• just
      October 3, 2015, 6:18 pm

      There’s no such place as “Judah”.

      • Mooser
        October 3, 2015, 6:22 pm

        Is he making any sense at all?

    • eljay
      October 3, 2015, 6:22 pm

      || mcohen.: The only way forward is to annexe and secure the area below highway 1 … ||

      That is a Zio-supremacist way forward, but it’s not the only way forward.

    • oldgeezer
      October 3, 2015, 6:59 pm


      Yes!! The only answer to yor crimes is to commit more crimes. You’re a sick little puppy. A major part of the problem and not a tiny part of the solution.

  6. mcohen.
    October 3, 2015, 8:32 pm

    Abbas declared Oslo over,hoisted the flag….
    That is a declaration of war not peace.

    In fact the peace process along with the 2 state solution as backed by America is a failure much like the “Syrian quagmire”

    Under no circumstances must a repeat performance take place in Israel.israel must enforce a one state solution and annexe the west bank.the leadership in ramallah died with Arafat and no matter how hard the parties try to resuscitate Fatah it is a expired entity.

    It is gone

    1.remove Fatah and annexe the west bank
    2.declare martial law and stop the violence from both sides

    • talknic
      October 3, 2015, 9:54 pm

      @ mcohen “Abbas declared Oslo over,hoisted the flag….

      That is a declaration of war not peace.”

      Nonsense. Israel has never held up its end of the Oslo bargain. It has increased its illegally acquired non-Israeli territory, increased settlements, slaughtered and dispossessed more non Israelis from non-Israeli territories

      “In fact the peace process along with the 2 state solution as backed by America is a failure much like the “Syrian quagmire””

      Indeed. Having veto power at the UNSC has allowed Israel to commit crimes with impunity

      ” israel must enforce a one state solution and annexe the west bank”

      Legal annexation requires the approval of the legitimate and legal citizens of the territory to be annexed, per the annexation of Texas, Hawaii, Alaska

      “declare martial law and stop the violence from both sides”

      Only when the underlying issues are resolved will there be peace. Israel is in breach of the UN Charter, International Law and relative Geneva and human rights conventions in territories outside the State of Israel.

      End the occupation as required by law, withdraw from all non-Israeli territories as required by law, pay compensation as required by law. This will of course lead to a failed Jewish state, but that’s the price you pay for breaking the law for 67 . Successive Israeli leaders have stupidly led the Jewish state up a dead end street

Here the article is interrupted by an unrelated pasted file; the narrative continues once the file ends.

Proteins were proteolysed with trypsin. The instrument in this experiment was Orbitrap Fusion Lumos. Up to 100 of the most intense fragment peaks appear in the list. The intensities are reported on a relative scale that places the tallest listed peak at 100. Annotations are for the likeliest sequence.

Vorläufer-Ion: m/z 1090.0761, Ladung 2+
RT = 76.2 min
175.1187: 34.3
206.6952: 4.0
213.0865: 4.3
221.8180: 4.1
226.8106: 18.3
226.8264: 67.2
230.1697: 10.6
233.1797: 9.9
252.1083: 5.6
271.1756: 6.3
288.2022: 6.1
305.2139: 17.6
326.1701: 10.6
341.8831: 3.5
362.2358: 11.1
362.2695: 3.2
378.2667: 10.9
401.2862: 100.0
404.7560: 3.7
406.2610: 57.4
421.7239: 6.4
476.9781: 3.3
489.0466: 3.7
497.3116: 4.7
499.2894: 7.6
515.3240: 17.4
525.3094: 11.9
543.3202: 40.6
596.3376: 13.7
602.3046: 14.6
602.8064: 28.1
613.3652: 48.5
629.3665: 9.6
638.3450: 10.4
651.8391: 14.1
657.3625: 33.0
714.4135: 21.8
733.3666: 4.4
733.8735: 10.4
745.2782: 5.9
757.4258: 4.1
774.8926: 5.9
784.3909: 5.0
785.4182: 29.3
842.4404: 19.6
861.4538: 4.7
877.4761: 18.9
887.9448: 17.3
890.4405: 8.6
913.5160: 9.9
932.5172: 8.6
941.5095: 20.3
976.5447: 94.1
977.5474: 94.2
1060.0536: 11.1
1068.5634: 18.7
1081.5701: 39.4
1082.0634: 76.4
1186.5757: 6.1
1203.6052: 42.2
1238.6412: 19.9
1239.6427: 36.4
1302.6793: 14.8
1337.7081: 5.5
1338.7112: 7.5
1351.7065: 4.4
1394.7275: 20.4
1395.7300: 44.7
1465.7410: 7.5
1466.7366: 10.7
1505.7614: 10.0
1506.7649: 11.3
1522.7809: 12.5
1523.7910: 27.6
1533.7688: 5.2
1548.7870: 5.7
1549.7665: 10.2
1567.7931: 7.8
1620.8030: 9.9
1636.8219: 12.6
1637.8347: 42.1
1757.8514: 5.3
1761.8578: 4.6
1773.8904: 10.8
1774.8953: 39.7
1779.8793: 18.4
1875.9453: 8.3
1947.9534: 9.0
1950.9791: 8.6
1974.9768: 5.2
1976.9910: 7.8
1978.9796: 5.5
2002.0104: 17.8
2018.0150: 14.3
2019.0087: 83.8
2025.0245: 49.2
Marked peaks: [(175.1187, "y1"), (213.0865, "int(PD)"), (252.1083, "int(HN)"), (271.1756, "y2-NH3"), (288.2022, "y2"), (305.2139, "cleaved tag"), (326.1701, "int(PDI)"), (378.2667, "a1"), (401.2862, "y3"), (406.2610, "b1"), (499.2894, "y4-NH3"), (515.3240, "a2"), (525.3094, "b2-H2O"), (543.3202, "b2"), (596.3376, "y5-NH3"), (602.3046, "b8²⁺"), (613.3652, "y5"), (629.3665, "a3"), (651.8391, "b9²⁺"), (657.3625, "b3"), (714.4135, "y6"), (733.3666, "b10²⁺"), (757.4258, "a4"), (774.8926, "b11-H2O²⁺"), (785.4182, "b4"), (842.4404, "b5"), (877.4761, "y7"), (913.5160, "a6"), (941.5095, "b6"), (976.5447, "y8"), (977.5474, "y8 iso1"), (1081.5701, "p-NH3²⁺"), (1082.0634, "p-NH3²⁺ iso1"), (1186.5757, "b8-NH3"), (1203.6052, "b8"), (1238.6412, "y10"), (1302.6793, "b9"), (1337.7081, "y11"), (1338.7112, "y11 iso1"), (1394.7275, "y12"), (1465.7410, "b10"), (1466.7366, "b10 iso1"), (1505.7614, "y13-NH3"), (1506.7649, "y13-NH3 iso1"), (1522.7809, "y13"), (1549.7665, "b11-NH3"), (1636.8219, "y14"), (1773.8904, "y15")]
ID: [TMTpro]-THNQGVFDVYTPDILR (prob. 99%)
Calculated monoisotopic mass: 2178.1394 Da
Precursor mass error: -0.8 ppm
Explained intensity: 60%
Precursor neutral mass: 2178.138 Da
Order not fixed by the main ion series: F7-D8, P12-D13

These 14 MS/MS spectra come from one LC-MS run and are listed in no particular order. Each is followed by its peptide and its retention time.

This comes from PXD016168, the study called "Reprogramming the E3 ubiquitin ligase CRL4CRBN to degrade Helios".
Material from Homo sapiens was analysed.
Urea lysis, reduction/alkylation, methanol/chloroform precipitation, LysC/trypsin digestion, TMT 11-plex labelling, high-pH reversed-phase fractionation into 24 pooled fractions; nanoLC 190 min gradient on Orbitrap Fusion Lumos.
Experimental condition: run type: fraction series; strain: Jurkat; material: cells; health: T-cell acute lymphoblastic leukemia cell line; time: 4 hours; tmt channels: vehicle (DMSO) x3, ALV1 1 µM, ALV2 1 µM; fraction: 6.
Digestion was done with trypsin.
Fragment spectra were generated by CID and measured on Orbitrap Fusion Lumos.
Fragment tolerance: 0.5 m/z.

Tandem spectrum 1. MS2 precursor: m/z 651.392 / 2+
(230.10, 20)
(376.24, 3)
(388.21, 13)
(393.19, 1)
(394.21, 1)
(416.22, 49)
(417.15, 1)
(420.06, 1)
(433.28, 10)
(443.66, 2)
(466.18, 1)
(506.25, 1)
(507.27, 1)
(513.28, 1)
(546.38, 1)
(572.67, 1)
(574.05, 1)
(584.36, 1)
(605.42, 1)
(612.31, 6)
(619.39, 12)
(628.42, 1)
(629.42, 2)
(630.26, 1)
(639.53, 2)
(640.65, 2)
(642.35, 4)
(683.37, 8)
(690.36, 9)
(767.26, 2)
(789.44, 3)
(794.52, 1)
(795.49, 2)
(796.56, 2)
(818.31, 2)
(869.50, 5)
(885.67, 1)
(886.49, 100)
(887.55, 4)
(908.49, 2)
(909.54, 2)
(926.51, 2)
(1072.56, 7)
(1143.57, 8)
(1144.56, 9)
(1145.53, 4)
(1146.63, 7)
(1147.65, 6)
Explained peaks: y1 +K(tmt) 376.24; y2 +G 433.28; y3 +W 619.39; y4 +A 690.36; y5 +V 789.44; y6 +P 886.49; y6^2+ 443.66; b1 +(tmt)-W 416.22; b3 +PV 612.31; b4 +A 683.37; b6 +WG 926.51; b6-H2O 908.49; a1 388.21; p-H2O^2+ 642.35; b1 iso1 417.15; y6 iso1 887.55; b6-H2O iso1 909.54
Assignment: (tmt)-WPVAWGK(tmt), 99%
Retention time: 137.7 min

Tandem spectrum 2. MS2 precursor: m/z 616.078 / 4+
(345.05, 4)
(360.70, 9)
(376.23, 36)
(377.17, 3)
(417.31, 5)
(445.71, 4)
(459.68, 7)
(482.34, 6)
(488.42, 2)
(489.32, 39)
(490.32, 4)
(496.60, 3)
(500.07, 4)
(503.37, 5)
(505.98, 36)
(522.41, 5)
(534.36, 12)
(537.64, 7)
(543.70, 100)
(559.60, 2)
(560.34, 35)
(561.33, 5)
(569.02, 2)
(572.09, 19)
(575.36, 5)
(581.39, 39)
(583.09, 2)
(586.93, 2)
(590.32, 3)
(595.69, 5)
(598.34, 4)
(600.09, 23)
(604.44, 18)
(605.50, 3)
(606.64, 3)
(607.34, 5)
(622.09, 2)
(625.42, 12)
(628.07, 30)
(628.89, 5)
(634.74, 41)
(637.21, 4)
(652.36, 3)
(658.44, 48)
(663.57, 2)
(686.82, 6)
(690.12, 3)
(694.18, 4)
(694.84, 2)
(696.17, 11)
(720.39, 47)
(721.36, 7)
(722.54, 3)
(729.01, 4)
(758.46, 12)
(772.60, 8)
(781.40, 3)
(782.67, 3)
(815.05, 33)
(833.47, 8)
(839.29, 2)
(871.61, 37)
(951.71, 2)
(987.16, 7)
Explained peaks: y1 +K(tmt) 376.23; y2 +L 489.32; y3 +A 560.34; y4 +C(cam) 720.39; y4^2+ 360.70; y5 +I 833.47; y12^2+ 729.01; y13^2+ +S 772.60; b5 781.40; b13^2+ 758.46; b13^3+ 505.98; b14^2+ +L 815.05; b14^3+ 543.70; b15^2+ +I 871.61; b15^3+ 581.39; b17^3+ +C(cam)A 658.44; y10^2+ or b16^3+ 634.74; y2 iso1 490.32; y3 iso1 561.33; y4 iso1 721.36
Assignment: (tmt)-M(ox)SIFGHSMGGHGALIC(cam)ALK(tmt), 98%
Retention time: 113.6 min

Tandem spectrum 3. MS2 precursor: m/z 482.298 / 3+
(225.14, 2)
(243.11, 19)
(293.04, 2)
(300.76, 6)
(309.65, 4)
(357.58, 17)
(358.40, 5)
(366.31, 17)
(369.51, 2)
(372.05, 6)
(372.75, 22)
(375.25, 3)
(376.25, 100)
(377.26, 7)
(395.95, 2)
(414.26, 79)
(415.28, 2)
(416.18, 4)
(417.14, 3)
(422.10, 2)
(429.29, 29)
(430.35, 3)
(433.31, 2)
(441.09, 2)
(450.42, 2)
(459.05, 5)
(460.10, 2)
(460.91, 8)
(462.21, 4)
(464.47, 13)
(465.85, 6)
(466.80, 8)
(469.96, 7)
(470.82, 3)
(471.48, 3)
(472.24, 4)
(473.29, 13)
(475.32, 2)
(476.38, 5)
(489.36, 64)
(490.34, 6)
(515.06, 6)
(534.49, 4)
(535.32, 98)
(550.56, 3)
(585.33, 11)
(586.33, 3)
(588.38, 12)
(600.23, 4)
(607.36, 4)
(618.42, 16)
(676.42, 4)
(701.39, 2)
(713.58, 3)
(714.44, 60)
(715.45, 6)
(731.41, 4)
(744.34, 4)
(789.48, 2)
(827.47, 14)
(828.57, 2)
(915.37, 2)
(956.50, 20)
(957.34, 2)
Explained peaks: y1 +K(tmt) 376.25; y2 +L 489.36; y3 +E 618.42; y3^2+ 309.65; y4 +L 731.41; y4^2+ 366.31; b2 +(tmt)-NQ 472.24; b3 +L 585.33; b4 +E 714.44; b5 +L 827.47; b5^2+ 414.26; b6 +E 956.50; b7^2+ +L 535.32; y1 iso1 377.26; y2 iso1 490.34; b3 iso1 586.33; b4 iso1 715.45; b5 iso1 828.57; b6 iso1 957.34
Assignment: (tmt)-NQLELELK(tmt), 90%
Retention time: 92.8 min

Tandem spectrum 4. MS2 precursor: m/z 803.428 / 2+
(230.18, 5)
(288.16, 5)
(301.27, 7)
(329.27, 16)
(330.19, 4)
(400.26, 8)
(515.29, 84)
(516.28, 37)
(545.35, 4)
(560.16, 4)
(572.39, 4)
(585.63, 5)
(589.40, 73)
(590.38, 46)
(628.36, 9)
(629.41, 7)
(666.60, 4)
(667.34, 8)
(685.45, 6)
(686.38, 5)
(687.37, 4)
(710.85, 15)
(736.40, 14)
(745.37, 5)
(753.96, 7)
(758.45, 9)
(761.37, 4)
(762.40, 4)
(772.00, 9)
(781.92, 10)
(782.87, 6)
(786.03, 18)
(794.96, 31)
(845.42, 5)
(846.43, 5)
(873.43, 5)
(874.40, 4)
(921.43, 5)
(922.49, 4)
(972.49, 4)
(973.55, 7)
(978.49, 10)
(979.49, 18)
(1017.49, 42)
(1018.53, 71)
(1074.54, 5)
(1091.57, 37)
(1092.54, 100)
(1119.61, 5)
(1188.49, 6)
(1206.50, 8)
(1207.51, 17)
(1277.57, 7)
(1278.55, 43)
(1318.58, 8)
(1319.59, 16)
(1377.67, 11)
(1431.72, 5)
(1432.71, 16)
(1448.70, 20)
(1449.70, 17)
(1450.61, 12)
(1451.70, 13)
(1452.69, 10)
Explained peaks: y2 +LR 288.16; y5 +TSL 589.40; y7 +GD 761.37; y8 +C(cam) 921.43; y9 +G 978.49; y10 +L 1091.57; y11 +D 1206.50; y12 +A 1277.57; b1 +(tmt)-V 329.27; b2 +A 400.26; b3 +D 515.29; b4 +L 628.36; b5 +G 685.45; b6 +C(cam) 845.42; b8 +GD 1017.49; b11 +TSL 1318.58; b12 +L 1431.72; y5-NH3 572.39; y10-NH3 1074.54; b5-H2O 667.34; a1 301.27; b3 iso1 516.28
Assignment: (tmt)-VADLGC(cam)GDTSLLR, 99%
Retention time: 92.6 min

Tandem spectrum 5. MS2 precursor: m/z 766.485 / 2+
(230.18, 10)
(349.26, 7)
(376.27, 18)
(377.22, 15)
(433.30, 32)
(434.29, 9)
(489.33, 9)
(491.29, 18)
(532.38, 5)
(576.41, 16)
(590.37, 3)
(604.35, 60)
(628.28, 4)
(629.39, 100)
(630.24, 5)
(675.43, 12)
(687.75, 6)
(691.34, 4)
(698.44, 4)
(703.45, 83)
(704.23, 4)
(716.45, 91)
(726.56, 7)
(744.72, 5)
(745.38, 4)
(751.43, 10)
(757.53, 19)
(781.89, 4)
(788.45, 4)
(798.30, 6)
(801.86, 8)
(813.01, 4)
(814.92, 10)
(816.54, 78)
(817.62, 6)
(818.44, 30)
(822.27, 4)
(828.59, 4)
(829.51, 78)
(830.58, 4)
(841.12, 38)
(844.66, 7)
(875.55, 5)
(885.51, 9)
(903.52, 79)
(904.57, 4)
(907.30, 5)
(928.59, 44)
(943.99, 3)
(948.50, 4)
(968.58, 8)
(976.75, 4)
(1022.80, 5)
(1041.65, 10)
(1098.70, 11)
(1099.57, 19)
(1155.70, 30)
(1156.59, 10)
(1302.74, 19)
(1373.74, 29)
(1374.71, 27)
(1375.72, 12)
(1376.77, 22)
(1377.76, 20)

• diasp0ra
      October 10, 2015, 1:38 pm

      “Abbas declared Oslo over,hoisted the flag….
      That is a declaration of war not peace.”

      Lol! We’re already at war, or do you not remember that we’re under occupation?

  7. James Canning
    October 4, 2015, 1:27 pm

    I continue to think a resolution of Israel/Palestine problem must be imposed by world powers. Give Palestine full UN recognition with “1967” borders, and work from there.

    • talknic
      October 5, 2015, 12:00 am

      @ James Canning “I continue to think a resolution of Israel/Palestine problem must be imposed by world powers. Give Palestine full UN recognition with “1967” borders, and work from there”

      Be careful.

      The UN gave Israel full recognition within the 1948 borders. It was not enough for Israel then or since. Israeli representatives have lied, stalled and continued to colonize un-abated for 67 years.

      Whatever you offer it will never be enough while the Zionist Federation exists and while Zionist biased Governments rule Israel. They’re a scourge on humanity and Judaism

      • James Canning
        October 5, 2015, 1:43 pm

        talcnic – – I do not think the analogy to 1948 is apt.

      • Kris
        October 5, 2015, 2:58 pm

        @James Canning: “talcnic (sic) – – I do not think the analogy to 1948 is apt. ”

        I can’t find an “analogy” in anything talknic wrote. What “analogy” are you referring to?

      • talknic
        October 5, 2015, 2:59 pm

        Analogy? Has there ever been a time where Israel has not been claiming territory beyond it’s borders?

      • Sibiriak
        October 5, 2015, 3:15 pm

        talknic: Whatever you offer it will never be enough while the Zionist Federation exists and while Zionist biased Governments rule Israel.

        James Canning didn’t say “offer.” He said “impose.”

      • talknic
        October 5, 2015, 8:09 pm

        Sibiriak “James Canning didn’t say “offer.” He said “impose.””

        I said ‘offer’ as a general comment re Israel’s lust for land. Give, impose, offer, it will never be enough.

    • echinococcus
      October 5, 2015, 1:19 am

      “Work from” where? Once you’ve given away the whole shop, there isn’t much to work. Also, the Zionists don’t want it. The Zionists declared, never pulled back and are successfully implementing their program, i.e. all of mandate Palestine +South Lebanon, + South Syria + the Sinai + part of Transjordan, with a less than 15% quota of non-Jewish slaves over the entire territory. What have you got to force them? And if you could force them (only for a little while) why in *&^% name would you give them what even their alter ego the US is not conceding them? Why go on never giving up trying to give away other people’s land and life even when there are no takers?

      More seriously now, if in your dream things can be finally enforced on the Zionists, a strict respect of the 1967 ceasefire can be enforced as well as the giveaway but without further guarantees and subject to have an armed Palestine and waiting for a Palestinian general referendum approval for any terms of peace.